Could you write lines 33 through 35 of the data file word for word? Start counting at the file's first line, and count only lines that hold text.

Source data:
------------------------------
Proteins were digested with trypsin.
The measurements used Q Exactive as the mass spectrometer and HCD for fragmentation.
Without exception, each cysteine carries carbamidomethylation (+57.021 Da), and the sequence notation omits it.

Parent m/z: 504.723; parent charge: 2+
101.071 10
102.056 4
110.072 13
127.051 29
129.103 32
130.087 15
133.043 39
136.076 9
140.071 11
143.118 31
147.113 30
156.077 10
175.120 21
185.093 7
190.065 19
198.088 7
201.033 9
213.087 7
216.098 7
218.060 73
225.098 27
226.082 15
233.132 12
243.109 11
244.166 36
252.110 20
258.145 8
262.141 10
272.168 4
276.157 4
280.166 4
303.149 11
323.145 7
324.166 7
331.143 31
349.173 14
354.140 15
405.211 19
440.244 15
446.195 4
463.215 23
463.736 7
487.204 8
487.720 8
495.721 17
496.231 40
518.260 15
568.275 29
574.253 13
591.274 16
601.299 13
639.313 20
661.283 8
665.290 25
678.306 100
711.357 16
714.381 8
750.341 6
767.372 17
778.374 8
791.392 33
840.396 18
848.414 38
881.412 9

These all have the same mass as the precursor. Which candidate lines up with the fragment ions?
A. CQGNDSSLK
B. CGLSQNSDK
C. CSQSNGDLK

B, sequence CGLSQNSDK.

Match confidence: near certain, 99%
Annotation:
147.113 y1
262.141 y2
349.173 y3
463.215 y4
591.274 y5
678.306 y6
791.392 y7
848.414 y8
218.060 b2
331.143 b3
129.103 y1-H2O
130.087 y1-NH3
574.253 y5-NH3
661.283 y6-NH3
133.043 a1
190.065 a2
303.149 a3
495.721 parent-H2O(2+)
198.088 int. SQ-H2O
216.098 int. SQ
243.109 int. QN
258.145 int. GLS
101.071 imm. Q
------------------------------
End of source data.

272.168 4
276.157 4
280.166 4